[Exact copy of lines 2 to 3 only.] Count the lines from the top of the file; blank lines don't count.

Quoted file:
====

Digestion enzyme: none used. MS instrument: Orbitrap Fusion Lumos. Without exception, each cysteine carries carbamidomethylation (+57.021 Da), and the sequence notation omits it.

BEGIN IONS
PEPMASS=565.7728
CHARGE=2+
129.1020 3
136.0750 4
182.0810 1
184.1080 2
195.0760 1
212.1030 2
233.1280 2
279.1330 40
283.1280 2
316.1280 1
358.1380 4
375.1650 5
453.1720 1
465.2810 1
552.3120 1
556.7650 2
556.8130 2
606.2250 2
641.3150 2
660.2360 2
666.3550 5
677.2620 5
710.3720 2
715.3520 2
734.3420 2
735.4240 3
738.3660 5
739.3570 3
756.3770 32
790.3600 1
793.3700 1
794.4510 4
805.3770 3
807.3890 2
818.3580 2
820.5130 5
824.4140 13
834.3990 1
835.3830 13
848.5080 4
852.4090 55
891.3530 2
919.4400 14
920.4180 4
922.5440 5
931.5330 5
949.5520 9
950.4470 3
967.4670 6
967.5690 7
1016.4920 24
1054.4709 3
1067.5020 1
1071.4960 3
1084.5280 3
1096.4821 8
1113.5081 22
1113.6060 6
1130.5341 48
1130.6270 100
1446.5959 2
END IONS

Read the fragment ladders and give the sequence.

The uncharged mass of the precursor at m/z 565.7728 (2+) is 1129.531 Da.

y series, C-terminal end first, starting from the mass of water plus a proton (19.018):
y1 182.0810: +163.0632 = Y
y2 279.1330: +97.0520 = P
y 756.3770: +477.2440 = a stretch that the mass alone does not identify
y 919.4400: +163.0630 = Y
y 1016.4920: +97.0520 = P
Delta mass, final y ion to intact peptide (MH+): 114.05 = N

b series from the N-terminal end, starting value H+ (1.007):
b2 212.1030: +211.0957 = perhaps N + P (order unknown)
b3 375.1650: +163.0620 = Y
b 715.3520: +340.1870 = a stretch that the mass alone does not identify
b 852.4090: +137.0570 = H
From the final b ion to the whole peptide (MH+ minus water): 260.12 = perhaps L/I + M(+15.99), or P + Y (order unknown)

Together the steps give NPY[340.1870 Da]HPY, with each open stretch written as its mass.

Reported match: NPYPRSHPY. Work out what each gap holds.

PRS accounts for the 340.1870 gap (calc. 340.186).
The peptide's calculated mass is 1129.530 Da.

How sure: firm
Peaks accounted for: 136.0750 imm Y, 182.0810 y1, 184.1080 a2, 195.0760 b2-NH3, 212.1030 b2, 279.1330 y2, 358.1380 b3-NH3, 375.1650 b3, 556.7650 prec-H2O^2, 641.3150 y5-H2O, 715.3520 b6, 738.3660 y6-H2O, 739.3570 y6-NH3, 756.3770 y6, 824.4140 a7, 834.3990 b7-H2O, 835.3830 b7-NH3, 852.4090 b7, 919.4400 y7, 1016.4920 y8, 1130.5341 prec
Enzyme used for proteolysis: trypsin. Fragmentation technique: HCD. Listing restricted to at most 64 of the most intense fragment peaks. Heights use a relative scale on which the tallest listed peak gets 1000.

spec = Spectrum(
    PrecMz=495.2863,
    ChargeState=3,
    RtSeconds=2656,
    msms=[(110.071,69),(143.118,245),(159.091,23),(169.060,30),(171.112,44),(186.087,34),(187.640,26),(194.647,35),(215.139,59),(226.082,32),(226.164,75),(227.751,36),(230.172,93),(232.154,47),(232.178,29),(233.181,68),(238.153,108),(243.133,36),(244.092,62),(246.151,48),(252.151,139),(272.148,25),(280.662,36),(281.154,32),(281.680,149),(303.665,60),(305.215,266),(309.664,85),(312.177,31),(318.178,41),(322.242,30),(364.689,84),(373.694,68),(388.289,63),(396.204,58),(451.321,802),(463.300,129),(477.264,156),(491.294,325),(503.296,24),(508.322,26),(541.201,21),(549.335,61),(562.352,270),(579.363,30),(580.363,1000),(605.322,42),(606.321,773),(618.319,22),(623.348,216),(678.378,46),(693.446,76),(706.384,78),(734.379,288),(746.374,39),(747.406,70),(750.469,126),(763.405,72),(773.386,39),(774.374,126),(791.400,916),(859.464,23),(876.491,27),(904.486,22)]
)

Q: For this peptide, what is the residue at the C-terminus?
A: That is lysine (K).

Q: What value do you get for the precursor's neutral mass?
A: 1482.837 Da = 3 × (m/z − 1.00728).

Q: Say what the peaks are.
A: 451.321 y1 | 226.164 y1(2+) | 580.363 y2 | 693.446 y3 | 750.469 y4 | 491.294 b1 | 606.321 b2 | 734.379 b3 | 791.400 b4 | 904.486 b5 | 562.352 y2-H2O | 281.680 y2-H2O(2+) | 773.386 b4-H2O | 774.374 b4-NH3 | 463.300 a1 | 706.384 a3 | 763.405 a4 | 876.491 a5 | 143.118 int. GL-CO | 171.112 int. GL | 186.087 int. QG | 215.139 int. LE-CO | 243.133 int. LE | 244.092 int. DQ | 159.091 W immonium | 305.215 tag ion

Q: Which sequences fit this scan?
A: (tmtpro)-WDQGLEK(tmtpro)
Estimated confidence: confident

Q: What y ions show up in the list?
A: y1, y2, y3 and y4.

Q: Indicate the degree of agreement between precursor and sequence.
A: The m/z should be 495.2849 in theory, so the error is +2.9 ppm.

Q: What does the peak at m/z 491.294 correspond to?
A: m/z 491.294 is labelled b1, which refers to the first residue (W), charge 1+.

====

BEGIN IONS
PEPMASS=565.7728